In 2016 and 2017, researchers estimated that thousands of birds, many of them tufted puffins, died of starvation in the Bering Sea. The research team suggested that warming seas impacted the availability of the birds’ traditional food sources in the molting season, a stressful season during which the birds need extra energy and lose some of their ability to fly and dive. The puffins, which are colorful seabirds with upright penguin-like postures, were not able to find enough fish to sustain themselves, and the bodies of emaciated puffins washed up on the northwestern coast of North America, including St. Paul’s Island in Alaska.  

Puffins on Farne Islands, Northumberland, England.  ©Wellwoods/iStock
Puffins on Farne Islands, Northumberland, England. ©Wellwoods/iStock

More recently, the tufted puffin’s cousin, the Atlantic puffin, suffered from the effects of warming seas and heavy rains in the Gulf of Maine. A study noted that the sea surface in the gulf was warming 99% faster than the global ocean. This has led to changes in available fish for the puffins to feed their chicks. This, plus heavy rainfalls, contributed to a disastrous 2021 for the puffin population—90% of the nesting puffins on the Island of Petit Manan, a ten-acre island refuge for nesting seabirds, failed to raise chicks to adulthood. Fortunately, by 2023, these puffins saw a second year of population rebound, Popular Science reported. 




Even subtle changes in weather and climate can have negative impacts on seabirds with long migratory routes. Arctic terns fly to both the North Pole and South Pole, the longest migration of any animal at 100,000 kilometers (over 62,100 miles). Terns rely on wind support to help with their migration, but changes in windspeeds due to climate change could negatively impact their journey. A 2023 study found that climate change could affect prevailing winds along the terns’ migration route, which may require them to change course. Due to the length of the journey, even minor wind pattern changes can have negative impacts for these long-distance avian athletes. 

Tern feeding juvenile.  ©Zhaohua Yang/iStock
Tern feeding juvenile. ©Zhaohua Yang/iStock

In addition to changes in weather, disappearing sea ice may influence the arctic tern’s breeding and foraging grounds. The terns rely on Antarctic sea ice for raising their chicks, and the loss of sea ice has likely led to devastating effects on other arctic seabirds such as the Ivory gull, which has lost 70% of its Canadian population since 1980. “[C]ontaminants and illegal harvesting in Greenland during migration” are likely contributing factors.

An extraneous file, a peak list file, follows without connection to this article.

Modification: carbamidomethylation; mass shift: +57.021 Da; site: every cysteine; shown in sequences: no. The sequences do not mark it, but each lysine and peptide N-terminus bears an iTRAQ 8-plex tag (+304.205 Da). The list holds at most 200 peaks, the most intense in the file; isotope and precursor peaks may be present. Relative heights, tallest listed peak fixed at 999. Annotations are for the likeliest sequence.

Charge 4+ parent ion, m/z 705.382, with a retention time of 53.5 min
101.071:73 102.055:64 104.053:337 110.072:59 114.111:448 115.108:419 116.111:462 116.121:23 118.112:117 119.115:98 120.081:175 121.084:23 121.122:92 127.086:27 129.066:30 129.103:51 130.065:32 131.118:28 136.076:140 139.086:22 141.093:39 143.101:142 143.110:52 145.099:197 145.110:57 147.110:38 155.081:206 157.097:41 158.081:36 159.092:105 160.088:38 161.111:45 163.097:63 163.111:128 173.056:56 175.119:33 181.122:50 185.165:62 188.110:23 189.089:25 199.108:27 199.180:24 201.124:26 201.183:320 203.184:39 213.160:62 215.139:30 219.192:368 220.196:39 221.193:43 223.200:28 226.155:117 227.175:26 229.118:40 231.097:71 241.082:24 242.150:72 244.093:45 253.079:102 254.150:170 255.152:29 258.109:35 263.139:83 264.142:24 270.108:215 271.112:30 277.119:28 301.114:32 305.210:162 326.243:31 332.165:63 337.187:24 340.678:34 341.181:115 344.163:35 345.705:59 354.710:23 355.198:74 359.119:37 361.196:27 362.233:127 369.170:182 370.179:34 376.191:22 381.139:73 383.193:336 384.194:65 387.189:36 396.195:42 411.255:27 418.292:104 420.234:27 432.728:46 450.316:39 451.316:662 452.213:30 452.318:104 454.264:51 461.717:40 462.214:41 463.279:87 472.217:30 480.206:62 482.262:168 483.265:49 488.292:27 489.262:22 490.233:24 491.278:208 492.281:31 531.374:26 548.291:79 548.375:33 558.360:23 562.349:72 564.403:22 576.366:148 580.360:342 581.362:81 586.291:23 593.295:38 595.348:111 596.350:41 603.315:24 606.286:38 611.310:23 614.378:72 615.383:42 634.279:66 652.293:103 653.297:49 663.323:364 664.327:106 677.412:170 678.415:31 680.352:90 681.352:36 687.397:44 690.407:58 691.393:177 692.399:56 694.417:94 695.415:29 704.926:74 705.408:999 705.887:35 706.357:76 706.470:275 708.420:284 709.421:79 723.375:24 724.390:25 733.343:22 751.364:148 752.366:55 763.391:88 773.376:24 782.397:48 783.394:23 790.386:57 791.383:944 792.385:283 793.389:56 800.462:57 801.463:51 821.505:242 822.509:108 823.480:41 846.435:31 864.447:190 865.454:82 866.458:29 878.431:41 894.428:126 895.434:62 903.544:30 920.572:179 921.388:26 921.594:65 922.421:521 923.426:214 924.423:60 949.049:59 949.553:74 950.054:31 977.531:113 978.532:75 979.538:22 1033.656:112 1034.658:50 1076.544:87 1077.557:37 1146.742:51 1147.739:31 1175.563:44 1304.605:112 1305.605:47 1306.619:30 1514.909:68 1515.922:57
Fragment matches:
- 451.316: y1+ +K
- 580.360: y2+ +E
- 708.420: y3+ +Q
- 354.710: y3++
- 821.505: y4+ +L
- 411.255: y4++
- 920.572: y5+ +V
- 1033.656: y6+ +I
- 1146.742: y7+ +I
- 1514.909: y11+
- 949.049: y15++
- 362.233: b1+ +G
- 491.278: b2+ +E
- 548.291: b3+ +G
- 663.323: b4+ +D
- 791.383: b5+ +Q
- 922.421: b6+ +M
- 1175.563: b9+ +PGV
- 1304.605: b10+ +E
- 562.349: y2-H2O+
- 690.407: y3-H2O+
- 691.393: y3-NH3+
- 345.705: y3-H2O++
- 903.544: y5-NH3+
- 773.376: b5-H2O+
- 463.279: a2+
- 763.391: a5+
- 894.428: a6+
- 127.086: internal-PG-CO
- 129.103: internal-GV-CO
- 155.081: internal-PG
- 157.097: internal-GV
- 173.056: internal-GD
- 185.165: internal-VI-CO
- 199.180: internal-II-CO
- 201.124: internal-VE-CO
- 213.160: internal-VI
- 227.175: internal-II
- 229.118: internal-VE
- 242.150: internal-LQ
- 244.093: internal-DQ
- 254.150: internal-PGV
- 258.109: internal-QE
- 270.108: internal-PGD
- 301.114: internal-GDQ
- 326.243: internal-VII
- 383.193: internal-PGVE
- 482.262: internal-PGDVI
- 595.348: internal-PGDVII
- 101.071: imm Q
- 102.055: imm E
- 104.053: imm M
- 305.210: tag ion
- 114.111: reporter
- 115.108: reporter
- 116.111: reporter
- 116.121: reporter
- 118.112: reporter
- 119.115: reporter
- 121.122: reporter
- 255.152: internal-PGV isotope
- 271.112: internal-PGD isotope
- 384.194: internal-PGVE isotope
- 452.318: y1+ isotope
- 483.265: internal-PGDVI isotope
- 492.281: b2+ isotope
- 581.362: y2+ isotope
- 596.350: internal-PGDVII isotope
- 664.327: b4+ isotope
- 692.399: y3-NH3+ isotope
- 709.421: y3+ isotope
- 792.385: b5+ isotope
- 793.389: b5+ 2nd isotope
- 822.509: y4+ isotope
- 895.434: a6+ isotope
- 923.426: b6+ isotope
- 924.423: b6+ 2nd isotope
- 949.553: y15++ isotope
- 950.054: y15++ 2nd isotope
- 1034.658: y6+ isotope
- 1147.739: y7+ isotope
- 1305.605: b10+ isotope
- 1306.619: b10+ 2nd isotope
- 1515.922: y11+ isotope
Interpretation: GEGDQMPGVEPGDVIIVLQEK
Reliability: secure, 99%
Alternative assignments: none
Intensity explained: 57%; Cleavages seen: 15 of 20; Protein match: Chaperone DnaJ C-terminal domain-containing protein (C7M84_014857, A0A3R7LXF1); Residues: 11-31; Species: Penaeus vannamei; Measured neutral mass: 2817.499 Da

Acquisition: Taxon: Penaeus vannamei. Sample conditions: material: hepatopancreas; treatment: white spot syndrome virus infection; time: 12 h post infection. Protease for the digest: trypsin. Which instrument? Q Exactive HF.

Beacuse of their sensitivity to the effects of climate change, seabirds can indicate the general health and well-being of the ecosystems they inhabit. For that reason, it’s important to protect seabirds, not just for their own sake but for the sake of marine ecosystems. 


 A 2019 study found that 380 million seabirds would benefit if the top three threats to seabirds could be controlled: the proliferation of invasive species, bycatch (unintentional trapping as a result of commercial fishing), and climate change.  


Countering these threats is an intimidating, long-term task, but researchers are also working to save several individual seabird species. In 2023, conservationists made an international effort to create a new colony of threatened black-footed albatrosses on the Mexican island of Guadalupe. And Audubon’s Seabird Institute is working to restore seabird populations worldwide, including seven in the Gulf of Maine. There is hope for seabirds as long as commitment to their conservation continues. 


*Mal Cole is a freelance science and nature writer based in Massachusetts.